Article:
Looking at the photograph again, it’s the surroundings that give the biggest clue. Supposing the surroundings were suddenly changed and the gardening clothes were seen out of context. Perhaps if I desperately needed something from town and I walked along the High Street, dressed as above. Shuffling along in my heavy gardening boots with my trusty hat, firmly jammed on my head, I could be summed up as an eccentric local yokel just off a farm, on an errand for the boss. 

  Of course the other side of the argument would be the logic behind wearing uniforms. In a hospital for example uniforms instantly identify the area where one works, or the level of the hierarchy where that job is located.

 Needless to say the well known uniforms of the forces, the police and some of the other emergency services provide instant recognition.

  The well known logic behind wearing school uniforms as a way of equalising the economic backgrounds of the pupils is another case in point.

   Going back to the allotment uniform, I remember a well-to-do lady who wore a tatty, branded Barbour coat, day-in-day-out on her allotment until it nearly fell off her shoulders. Eventually when the smiles got obvious and the grins got broader, our lady went out and bought herself a new coat. Sadly not a Barbour, and with this new look she almost became a different person in the eyes of her fellow allotmenteers.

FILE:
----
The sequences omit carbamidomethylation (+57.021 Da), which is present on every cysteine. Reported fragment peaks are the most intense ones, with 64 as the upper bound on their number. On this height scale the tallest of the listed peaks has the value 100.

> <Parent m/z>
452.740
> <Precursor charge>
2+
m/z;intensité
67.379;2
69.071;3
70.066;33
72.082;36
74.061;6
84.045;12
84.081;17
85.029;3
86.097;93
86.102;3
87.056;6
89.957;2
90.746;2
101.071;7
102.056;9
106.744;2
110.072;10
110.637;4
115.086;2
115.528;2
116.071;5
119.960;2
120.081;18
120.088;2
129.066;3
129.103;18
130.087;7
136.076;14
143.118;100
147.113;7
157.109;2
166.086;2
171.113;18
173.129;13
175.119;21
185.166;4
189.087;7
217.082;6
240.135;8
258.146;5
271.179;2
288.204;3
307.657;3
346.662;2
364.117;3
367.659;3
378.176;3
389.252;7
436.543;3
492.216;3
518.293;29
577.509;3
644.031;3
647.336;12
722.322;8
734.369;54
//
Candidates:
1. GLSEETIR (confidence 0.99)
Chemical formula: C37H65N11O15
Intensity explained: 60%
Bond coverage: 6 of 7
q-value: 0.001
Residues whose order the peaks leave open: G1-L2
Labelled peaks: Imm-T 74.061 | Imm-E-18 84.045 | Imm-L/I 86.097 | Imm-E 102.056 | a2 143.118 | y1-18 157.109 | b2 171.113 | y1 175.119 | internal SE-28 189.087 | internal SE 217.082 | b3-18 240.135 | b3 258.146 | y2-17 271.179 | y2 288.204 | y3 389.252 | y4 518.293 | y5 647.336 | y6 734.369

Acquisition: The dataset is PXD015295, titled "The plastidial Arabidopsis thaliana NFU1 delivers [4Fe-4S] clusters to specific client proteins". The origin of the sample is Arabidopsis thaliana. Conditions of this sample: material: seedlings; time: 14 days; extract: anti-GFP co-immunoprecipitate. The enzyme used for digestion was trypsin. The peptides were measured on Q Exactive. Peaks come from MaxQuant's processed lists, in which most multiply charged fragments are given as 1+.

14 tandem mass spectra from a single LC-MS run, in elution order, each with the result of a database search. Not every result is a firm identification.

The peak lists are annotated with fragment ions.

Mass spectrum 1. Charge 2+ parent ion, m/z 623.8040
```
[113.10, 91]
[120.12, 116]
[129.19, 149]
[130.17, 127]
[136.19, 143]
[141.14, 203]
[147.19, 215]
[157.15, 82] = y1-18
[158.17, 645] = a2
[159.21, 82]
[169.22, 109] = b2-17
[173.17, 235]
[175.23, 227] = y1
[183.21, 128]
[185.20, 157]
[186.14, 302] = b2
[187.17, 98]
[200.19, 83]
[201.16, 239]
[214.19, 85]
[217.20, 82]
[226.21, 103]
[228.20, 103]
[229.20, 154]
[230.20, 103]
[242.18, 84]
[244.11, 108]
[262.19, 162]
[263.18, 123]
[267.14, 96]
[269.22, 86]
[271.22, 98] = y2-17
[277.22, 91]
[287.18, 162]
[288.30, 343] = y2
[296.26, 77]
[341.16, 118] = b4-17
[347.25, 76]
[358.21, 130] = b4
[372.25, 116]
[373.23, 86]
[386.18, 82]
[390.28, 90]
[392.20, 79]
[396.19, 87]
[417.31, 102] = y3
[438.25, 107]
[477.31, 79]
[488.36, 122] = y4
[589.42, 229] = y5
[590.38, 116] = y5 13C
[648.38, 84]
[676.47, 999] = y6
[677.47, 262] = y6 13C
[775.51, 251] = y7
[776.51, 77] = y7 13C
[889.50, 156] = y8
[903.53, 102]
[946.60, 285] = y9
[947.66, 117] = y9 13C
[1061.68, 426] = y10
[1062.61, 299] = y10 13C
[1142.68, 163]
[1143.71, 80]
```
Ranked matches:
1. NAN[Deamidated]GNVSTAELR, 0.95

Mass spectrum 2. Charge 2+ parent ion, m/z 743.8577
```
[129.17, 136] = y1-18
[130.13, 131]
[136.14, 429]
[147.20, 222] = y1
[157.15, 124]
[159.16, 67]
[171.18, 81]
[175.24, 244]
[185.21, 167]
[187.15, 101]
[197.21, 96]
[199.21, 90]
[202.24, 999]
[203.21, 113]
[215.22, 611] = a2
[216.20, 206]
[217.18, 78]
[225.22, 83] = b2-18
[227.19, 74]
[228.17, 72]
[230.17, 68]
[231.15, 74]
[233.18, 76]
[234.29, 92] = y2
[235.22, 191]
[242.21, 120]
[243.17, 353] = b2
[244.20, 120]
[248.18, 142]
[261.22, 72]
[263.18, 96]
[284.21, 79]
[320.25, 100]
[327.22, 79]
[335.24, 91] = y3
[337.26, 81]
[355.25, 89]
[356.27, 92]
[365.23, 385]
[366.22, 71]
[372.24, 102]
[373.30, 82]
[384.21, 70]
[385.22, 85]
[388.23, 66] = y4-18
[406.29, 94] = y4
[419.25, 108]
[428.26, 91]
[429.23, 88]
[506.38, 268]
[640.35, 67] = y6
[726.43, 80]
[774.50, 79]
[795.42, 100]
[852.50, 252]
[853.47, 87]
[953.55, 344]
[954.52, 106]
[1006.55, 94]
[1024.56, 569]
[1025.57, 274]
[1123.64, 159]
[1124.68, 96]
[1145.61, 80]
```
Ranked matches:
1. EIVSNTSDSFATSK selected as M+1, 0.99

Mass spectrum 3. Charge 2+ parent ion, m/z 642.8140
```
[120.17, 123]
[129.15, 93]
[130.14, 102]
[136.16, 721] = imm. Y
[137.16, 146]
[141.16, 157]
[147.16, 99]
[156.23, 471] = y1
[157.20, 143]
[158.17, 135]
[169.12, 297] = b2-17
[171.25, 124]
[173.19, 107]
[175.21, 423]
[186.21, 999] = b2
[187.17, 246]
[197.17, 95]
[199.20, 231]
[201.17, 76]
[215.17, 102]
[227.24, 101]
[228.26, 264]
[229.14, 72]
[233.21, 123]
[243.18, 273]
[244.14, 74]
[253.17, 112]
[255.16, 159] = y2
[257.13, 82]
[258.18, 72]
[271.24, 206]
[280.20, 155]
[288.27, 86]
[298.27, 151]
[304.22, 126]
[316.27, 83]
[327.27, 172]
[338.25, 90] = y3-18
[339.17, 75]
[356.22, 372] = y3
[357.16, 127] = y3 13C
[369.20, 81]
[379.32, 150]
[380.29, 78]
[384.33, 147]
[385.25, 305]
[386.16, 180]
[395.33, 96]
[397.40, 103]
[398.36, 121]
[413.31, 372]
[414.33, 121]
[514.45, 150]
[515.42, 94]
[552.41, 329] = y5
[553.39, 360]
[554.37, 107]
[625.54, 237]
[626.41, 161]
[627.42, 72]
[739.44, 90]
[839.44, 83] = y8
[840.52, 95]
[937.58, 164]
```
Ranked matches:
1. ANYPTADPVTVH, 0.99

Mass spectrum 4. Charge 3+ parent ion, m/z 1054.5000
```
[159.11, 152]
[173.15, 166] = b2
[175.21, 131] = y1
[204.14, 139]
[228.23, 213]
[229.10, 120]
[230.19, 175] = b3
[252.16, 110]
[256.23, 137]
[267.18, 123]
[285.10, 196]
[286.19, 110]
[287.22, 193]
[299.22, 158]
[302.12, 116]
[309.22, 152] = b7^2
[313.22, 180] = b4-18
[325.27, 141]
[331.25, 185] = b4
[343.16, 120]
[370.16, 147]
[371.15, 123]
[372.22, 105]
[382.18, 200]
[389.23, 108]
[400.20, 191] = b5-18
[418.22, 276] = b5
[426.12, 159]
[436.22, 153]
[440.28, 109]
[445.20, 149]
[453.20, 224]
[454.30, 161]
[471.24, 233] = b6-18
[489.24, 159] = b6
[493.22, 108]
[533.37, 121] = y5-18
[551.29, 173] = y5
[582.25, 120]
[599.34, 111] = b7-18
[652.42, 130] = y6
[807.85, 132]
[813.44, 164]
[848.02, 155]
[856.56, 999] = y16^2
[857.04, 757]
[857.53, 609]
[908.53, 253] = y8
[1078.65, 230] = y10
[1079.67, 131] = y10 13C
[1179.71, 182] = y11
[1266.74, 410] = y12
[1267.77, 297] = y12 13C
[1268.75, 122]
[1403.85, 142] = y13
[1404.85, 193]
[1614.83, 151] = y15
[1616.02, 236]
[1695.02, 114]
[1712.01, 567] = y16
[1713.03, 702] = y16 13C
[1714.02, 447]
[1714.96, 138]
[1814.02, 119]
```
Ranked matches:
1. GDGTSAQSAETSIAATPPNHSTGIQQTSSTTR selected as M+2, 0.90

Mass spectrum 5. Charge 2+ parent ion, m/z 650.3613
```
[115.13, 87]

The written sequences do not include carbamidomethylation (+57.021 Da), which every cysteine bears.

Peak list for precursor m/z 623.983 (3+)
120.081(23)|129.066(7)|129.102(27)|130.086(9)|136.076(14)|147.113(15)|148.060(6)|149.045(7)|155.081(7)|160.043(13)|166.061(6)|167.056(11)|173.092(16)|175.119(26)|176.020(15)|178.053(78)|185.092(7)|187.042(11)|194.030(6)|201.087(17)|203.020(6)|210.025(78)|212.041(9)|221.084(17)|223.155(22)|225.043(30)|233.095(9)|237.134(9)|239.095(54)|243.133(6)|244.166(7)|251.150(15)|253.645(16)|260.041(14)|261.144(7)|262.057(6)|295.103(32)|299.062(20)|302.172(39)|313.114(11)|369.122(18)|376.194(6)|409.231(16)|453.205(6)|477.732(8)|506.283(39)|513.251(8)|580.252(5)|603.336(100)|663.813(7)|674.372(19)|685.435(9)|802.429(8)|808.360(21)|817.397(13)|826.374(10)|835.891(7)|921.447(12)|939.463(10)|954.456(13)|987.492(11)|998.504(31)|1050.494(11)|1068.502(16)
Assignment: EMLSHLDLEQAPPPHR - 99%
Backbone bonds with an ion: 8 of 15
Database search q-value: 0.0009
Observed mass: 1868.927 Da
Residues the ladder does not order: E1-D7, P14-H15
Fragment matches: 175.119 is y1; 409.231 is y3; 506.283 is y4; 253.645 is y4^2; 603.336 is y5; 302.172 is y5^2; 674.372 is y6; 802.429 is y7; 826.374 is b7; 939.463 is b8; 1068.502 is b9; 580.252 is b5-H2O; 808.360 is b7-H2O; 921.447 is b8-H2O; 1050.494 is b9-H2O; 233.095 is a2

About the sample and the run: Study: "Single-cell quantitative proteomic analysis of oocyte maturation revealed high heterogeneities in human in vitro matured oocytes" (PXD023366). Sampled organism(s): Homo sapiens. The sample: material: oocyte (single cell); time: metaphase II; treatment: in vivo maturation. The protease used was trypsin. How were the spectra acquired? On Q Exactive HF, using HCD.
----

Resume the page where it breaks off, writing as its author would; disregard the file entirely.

Love ♥️ and Peace ☮️ to all from John and Margaret

© Written by John Yeo all rights reserved.


Prompt…Outside the Window: What’s the weather outside your window doing right now? If that’s not inspiring, what’s the weather like somewhere you wish you could be?



Image ~ Courtesy of

Through the Prism

by John Yeo

   “Quickly Sister Mary: What’s it like? I fancy the ultraviolet light from the sunshine will make me feel so good. Draw the curtains, I can almost taste the wind on my lips. Does the rain really wash away people’s troubles? Sister Clementine was reading to me the other day and the book said water can be holy and miracles have been known to have happened if you bathe in cool clear crystal water.”

  Sally had been bedridden for the past two years of her young life following a strange reaction to an accident. A paraplegic in the days of early Anglo Saxon Britain didn’t have an easy life, even the only child of an important tribal chieftain. The Monastery was charged with her care and she had been brought up in the total care of the Nuns and had never been allowed to leave her room.

   Sister Mary sighed as she quickly drew the curtains.

  “Yes of course Sally. You sound cheery today. Are you feeling better?”

  “I can feel colours and sense beautiful sounds that seem to filter through a window made from diamond glass. The power of this prism reflects the sunshine into a healing rainbow. Please Sister Mary, can I be carried outside to lie in the healing rays of the sun?”

  “I don’t know darling; we will have to ask the Mother Superior and the Healer. If it was my decision I would have to agree and we could make the arrangements immediately.”

  “Please ask them for me! I had a dream of a beautiful storm. A storm that filled the sky with fire and awful crashes of thunder. Cleansing water and eternal fire that burns away pain and drenches the soul in healing power.”